Becoming an Artist: 1921 to 1943


“My mother took me seriously from the start, trusting me with actual professional tools. The least I could do was to listen to their whispered secrets and to her admonitions, which were strikingly simple: always dash forward, never repent, never erase, harbor no doubts.”

Françoise Gilot, from Françoise Gilot: Monograph, 1940–2000, 2000

Early Life

Françoise Gilot’s mother was a ceramicist and watercolor painter, and she encouraged her daughter to explore the arts throughout her childhood. Madeleine Gilot was adamant that Françoise use India ink and not graphite for her drawings. Her mother wanted her to learn how to accept mistakes and make them a part of the final piece instead of erasing them. By the time she was sixteen, Gilot had transformed her playroom into an art studio and declared that she wanted to be a painter. 

Her father, Emile Gilot, was not at all supportive of her dream to become an artist. He demanded she study international law instead. He argued that she could make a living from being a mediocre lawyer, but she would have to be an exceptional artist for the same quality of life. He also believed that knowing the law would give Gilot power if she ever found herself widowed or in an abusive marriage. 


Françoise Gilot with her mother in Venice, c. 1933.

Françoise Gilot in Venice with her mother, c. 1933


For some time, Gilot obeyed her father. She earned a bachelor’s degree in philosophy from the University of Paris in 1938 and a degree in English literature from Cambridge University’s Paris campus in 1939. She then attended law school intermittently from 1939 to 1942. 

The first interruption to her studies was due to the German occupation of Paris, which began in June 1940. On November 11, 1940, Gilot went to the Arc De Triomphe intending to lay flowers at the Tomb of the Unknown Soldier to commemorate the 1918 armistice. Several other students had the same idea, and the gathering evolved into a protest. Gilot did not flee in time to escape notice. Though not incarcerated, her name was reported to the German Police and added to a hostage list. With the threat of arresting her parents and confiscating their property if she fled the city, the authorities required Gilot to report to a police station each morning. She abandoned her law studies that December to appear more politically benign, and her father bribed the police to take her name off the hostage list. 



Studying Art

In 1941, Gilot began using the time she would have been in law classes to draw on the metro and in train station restaurants. She purchased what she deemed to be “ugly” paintings from the flea market and repurposed the canvases since fresh ones weren’t available due to shortages. She also began frequenting art studios to study the human form, where the act of painting became something of a religious meditation.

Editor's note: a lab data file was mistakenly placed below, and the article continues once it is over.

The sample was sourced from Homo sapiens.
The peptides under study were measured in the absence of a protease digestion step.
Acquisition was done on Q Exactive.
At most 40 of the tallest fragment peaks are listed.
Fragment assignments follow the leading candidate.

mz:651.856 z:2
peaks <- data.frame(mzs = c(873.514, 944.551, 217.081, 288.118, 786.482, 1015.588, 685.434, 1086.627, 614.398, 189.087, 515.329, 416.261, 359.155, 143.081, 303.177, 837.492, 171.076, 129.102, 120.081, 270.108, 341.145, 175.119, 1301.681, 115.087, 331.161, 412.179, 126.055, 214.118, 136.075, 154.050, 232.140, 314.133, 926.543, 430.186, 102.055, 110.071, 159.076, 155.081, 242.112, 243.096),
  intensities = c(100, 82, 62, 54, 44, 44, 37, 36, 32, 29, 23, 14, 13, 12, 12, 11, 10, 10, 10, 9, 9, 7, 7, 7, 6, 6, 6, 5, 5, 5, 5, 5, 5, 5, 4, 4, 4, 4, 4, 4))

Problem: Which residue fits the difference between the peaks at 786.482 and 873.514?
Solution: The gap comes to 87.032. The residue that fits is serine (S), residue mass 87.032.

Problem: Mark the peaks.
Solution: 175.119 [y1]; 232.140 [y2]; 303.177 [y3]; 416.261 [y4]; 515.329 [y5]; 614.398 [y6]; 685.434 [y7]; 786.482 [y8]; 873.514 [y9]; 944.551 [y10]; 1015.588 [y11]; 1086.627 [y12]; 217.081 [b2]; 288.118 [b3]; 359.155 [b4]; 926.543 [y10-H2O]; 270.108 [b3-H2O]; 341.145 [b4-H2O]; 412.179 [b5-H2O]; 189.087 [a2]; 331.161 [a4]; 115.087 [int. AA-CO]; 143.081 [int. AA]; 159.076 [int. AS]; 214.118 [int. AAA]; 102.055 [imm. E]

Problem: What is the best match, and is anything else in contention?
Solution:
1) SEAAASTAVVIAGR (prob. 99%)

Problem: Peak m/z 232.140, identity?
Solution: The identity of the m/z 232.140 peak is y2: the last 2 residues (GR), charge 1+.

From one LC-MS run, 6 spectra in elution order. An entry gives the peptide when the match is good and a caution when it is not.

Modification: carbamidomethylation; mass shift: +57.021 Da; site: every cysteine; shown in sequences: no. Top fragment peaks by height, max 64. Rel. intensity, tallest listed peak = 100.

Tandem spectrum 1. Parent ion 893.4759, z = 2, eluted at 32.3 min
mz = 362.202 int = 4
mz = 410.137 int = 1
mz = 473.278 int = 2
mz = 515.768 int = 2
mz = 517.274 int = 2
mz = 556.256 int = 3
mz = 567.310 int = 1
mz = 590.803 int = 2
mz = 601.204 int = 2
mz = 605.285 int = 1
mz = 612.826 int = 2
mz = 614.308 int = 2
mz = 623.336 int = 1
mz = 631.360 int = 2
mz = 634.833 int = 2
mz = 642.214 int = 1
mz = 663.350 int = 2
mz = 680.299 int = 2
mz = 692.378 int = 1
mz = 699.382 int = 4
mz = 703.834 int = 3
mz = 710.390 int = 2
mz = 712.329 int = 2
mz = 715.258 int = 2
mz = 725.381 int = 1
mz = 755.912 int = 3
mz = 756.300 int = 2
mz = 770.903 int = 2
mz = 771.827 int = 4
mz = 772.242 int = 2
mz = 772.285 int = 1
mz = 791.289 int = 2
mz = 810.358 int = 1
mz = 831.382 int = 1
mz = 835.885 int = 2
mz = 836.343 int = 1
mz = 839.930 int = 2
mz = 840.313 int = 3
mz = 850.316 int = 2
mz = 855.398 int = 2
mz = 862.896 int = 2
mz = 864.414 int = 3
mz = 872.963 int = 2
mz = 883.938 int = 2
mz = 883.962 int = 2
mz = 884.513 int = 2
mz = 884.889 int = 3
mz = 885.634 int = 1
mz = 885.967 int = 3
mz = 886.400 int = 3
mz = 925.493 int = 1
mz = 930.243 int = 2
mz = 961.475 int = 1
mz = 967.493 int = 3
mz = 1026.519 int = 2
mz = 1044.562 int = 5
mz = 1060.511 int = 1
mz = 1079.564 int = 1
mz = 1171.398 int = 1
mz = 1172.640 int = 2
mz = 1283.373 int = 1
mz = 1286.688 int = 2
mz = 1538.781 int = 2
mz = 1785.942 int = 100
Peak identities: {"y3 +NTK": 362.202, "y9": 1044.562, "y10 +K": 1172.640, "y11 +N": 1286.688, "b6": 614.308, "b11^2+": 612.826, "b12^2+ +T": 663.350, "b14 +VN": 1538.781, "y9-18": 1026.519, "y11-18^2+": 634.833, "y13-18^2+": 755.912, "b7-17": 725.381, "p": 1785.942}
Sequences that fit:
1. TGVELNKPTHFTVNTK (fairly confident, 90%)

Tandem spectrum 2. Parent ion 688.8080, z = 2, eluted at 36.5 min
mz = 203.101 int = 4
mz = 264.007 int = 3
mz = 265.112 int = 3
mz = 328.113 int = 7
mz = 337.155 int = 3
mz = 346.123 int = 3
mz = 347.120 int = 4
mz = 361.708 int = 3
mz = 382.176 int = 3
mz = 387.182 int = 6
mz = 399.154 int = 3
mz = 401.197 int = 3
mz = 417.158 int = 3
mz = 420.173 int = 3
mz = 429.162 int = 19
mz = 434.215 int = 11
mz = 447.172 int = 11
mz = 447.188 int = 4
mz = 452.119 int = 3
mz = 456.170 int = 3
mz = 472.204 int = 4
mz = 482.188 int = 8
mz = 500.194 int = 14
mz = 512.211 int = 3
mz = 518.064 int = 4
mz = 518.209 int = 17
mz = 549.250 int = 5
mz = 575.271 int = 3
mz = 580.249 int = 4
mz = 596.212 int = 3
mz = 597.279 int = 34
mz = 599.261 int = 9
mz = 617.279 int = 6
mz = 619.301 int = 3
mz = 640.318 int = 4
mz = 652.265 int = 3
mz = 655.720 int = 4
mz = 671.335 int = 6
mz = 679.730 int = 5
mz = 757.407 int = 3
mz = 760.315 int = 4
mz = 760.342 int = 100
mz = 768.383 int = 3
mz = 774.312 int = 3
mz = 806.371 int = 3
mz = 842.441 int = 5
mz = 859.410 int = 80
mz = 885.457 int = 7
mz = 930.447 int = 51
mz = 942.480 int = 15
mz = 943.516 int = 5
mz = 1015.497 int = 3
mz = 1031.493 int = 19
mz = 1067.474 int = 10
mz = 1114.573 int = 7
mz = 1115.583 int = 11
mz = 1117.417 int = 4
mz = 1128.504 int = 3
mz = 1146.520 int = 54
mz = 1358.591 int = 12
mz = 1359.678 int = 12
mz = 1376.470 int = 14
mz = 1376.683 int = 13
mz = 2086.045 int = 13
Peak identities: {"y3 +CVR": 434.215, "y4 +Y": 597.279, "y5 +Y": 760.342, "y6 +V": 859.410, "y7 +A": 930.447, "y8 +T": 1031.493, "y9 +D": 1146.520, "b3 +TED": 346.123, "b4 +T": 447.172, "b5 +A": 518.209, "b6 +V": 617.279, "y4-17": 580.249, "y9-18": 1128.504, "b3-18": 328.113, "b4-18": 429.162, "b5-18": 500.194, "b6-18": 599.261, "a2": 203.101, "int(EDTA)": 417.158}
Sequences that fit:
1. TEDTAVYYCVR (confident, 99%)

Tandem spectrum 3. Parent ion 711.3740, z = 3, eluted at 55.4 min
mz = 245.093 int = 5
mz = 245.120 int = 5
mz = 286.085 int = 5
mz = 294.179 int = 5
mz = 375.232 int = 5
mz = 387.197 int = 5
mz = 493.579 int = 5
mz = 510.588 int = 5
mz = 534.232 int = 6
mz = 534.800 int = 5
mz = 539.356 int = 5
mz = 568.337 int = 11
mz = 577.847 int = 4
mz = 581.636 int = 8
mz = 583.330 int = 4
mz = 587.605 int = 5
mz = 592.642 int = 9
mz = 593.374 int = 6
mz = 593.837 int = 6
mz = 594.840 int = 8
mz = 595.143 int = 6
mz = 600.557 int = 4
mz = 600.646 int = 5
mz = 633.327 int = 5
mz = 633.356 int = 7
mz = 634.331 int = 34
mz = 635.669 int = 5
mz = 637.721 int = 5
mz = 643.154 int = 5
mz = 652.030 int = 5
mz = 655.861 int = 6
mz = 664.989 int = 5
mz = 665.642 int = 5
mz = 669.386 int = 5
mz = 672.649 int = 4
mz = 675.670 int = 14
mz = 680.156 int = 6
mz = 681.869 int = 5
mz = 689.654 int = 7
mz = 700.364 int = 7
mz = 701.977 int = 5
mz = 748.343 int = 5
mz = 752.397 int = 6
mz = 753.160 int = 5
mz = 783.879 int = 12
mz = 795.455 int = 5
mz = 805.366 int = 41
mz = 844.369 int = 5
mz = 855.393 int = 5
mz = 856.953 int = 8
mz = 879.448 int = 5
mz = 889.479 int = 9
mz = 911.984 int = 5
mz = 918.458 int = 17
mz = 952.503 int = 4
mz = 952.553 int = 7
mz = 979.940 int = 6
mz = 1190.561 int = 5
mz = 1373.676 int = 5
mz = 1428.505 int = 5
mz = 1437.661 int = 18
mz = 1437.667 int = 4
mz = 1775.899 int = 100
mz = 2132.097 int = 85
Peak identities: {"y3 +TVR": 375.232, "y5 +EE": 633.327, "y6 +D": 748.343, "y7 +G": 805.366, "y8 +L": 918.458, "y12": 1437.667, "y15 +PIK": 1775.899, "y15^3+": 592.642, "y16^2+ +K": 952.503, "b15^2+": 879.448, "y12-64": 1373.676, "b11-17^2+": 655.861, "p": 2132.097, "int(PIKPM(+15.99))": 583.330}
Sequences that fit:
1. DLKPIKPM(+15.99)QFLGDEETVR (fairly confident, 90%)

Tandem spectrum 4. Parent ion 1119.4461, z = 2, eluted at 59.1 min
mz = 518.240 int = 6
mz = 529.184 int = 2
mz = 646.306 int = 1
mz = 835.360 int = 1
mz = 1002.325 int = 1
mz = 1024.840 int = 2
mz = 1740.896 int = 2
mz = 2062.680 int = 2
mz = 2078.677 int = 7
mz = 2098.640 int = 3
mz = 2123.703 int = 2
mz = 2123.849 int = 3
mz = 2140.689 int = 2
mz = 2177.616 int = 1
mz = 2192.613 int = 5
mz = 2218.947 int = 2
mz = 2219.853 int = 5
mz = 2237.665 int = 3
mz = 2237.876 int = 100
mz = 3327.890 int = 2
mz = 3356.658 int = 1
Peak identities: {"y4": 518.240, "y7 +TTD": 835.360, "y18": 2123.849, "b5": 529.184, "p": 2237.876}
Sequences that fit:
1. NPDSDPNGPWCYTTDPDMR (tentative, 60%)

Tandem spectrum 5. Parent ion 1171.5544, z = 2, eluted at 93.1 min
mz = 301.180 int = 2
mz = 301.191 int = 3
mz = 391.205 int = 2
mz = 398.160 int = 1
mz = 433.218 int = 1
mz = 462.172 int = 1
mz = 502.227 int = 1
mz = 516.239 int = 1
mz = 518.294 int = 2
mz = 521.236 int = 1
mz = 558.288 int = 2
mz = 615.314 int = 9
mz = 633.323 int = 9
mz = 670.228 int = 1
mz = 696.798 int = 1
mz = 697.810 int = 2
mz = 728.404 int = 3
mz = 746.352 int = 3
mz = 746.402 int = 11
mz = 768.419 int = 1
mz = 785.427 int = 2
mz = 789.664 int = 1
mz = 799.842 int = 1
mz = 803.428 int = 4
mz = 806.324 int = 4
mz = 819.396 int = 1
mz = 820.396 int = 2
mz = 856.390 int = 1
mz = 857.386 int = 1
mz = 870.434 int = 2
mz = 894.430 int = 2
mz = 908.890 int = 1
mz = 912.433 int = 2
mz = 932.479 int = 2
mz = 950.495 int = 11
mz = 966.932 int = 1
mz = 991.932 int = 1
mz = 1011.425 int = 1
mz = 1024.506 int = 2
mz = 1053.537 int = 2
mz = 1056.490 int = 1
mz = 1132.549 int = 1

That year, she worked closely with Jewish Hungarian painter Endre Rozsda. The two had first met during a trip to Brittany in the summer of 1939, and they reconnected at an art exhibition opening in 1941. Rozsda invited Gilot to his studio to work on still-life paintings. There, Gilot became more confident in her artistry and learned to incorporate poetry and lyricism into the language of her art. 

By the end of 1942, France was entirely occupied by German and Italian troops, and Rozsda decided to return to Budapest a few months later to be with his mother. 

Gilot’s identity as an artist was still new and she feared her self-confidence would plummet without her mentor and friend. Despite her concerns, Gilot had landed her first exhibition in May of 1943 at the gallery of Madeleine Decré. She showcased her work there alongside longtime friend and muse Geneviève Aliquot. 

Headshot of Endre Rozsda

Endre Rozsda, 1939

Geneviéve, 1943.

Geneviève Aliquot, 1943


  • Gilot, Françoise. Interview by Charlie Rose.  Charlie Rose, 13 February 1998, 
  • Gilot, Françoise, and Lisa Alther.  About Women: Conversations Between a Writer and a Painter. Nan A. Talese, 2015. 
  • Yoakum, Mel. “Biography.”  The Françoise Gilot Archives. Accessed 25 March 2024. 
  • —-.  For Ever and a Day: Floating Paintings and Monotypes by Françoise Gilot. Exhibition catalogue. The Philip and Muriel Berman Museum of Art at Ursinus College, 1997. 
  • —-.  Francoise Gilot: 1940–1950. Exhibition catalogue. The Philip and Muriel Berman Museum of Art at Ursinus College, 2001.


Works from the Gilot Collection